Read more about the infection cycle of COVID-19 here.

Who is at risk of getting coronavirus Disease 2019?

Individuals who are at high risk of infection include;

  • Persons in areas with ongoing local transmission,
  • Healthcare workers caring for patients with COVID-19,
  • Close contacts of infected persons, and
  • Travelers returning from locations where local spread has been reported.

Severe cases had mostly been reported in adults older than 40 years old with significant comorbidities and skewed toward men,

What are the signs and symptoms of coronavirus disease 2019?

The clinical features of COVID-19 range from asymptomatic or mild symptoms to severe illness.

Symptoms may develop 2 days to 2 weeks following exposure to the virus

The most common signs and symptoms are;

  • Fever (98%),
  • Cough (76%) and
  • Myalgia,
  • Shortness of breath,
  • Fatigue/Malaise (44%).
  • Headache, sputum production, and diarrhea occur less common.

Individuals infected were characterized by the development of dyspnea in 55% of patients and lymphopenia in 66%. All those who had pneumonia had abnormal lung imaging findings.

When examining a patient with fever and acute respiratory illness one should obtain information on a history of travel or exposure to an person who recently returned from China.

  • 80% of infections are mild or asymptomatic
  • 15% are severe infections that require  oxygen therapy
  • 5% are critical infections that require ventilation.

Route of transmission

Coronaviruses are zoonotic viruses. This simply means that they are transmitted to humans through animals. The natural reservoir for SARS-CoV 2 is thought to be horseshoe bats or Malayan pangolins. This is because of the close genetic similarity to CoV strains that are found in these animals.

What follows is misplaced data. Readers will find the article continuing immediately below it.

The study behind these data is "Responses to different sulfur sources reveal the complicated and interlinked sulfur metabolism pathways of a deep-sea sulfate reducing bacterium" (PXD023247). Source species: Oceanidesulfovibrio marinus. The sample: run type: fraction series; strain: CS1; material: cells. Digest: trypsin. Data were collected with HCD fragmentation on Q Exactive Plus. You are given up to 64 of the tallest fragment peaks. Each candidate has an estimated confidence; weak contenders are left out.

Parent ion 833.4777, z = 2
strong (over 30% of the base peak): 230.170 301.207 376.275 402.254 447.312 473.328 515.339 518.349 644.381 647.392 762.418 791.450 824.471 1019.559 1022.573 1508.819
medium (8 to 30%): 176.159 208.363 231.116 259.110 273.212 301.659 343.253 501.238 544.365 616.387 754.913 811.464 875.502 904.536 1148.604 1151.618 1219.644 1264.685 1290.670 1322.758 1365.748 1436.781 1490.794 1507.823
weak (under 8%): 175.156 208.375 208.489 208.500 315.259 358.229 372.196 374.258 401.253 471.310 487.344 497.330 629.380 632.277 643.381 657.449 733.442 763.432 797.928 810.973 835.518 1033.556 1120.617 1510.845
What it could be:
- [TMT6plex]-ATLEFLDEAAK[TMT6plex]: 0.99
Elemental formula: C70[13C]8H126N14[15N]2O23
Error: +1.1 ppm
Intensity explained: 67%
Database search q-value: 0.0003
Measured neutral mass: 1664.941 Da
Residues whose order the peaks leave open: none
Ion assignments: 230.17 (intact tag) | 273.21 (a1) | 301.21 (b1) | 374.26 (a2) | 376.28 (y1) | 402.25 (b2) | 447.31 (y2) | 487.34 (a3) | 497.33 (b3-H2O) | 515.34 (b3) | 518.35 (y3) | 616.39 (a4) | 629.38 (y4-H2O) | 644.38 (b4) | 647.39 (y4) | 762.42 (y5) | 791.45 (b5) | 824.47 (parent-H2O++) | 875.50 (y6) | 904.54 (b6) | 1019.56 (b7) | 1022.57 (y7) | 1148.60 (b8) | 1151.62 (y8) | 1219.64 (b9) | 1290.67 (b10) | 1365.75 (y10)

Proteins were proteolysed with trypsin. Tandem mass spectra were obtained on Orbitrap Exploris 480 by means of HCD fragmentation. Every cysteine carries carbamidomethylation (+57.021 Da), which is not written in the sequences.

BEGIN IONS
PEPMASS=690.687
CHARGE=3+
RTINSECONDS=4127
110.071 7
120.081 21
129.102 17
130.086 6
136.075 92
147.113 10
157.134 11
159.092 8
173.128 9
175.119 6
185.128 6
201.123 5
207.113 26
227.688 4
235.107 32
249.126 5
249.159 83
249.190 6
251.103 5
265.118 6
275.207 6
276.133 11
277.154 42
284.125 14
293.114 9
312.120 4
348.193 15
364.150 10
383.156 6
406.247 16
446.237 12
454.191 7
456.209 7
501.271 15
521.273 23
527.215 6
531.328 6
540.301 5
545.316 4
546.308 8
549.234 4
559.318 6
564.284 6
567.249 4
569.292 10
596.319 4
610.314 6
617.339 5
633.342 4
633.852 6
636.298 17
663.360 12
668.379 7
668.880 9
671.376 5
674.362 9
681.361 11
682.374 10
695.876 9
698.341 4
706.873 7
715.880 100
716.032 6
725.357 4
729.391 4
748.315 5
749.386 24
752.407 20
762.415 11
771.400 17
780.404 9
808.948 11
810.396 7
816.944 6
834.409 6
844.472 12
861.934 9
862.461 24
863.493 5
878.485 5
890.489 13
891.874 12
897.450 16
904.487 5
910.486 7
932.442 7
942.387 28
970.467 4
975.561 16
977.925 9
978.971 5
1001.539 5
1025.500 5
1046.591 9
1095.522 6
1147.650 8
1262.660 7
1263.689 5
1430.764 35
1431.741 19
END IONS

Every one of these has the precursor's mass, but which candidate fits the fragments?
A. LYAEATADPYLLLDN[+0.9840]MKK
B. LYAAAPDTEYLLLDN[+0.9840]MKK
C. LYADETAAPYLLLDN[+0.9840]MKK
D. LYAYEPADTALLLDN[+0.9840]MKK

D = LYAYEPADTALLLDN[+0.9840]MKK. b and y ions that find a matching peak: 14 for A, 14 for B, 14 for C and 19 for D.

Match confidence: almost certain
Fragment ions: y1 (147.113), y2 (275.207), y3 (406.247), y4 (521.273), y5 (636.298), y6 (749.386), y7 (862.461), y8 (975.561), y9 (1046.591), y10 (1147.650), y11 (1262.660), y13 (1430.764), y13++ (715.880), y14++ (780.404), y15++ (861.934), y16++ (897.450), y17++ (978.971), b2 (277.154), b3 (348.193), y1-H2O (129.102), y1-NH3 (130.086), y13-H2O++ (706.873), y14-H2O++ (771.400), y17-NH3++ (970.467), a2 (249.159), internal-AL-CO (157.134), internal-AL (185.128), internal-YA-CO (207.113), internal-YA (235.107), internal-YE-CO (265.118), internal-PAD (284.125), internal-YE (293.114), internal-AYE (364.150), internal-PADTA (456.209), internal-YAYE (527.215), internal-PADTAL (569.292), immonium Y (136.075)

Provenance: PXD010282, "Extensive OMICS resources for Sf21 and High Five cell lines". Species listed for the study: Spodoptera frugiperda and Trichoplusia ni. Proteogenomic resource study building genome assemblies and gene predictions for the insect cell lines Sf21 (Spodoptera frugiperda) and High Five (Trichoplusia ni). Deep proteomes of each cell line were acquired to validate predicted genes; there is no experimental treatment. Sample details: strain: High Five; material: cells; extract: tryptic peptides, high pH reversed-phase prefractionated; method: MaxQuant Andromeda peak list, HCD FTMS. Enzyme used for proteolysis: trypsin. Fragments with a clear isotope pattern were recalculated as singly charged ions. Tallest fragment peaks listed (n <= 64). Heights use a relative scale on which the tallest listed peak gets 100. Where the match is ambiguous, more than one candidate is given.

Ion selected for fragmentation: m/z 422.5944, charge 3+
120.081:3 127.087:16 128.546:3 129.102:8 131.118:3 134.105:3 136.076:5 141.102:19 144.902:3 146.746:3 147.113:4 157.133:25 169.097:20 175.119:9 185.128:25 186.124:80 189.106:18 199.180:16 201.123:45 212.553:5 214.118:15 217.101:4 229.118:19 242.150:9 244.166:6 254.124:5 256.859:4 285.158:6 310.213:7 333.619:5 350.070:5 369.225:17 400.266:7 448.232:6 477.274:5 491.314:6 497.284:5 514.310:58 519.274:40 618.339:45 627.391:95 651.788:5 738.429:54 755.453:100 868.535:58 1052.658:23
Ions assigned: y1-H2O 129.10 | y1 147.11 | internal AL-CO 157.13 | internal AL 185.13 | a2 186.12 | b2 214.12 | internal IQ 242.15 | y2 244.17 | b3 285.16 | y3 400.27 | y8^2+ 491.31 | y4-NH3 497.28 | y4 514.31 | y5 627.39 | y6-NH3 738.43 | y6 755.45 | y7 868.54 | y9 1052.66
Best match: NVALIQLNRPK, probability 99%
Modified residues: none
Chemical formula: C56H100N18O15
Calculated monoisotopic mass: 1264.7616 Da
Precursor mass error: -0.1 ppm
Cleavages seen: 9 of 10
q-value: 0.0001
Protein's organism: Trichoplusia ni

Once in humans, the virus is transmitted mainly via direct hand-to-face contact from infected surfaces or inhalation of aerosol droplets from the coughing or sneezing of symptomatic individuals.

Larger droplets spread about 1 meter (3 ft) and drop towards the ground, while smaller droplets can travel as an aerosol cloud more than 2 meters (6 ft) from the infected individual and remain viable in the air for up to 3 hours under the right conditions.

The virus that causes COVID-19 probably emerged from an animal source, but is now spreading from person to person. It also may be possible that a person can get COVID-19 by touching a surface or object that has the virus on it and then touching their own mouth, nose, or possibly their eyes.

Transmission is believed to occur via respiratory droplets from coughing and sneezing, as with other respiratory pathogens, including influenza and rhinovirus.

According to the WHO, the spread of SARS-CoV-2 in China seems to be largely limited to family members, healthcare providers, and other close contacts. Severe cases in China have mostly been reported in adults older than 40 years old with significant comorbidities and have skewed toward men. Few young children have been identified and those infected seem to have mild illness.
 

Asymptomatic patients or patients with no symptoms are still able to transmit infection.

Many of the initial cases were associated with direct exposure to live markets, while subsequent cases were not. This further gives a clue about the case for human-to-human transmission.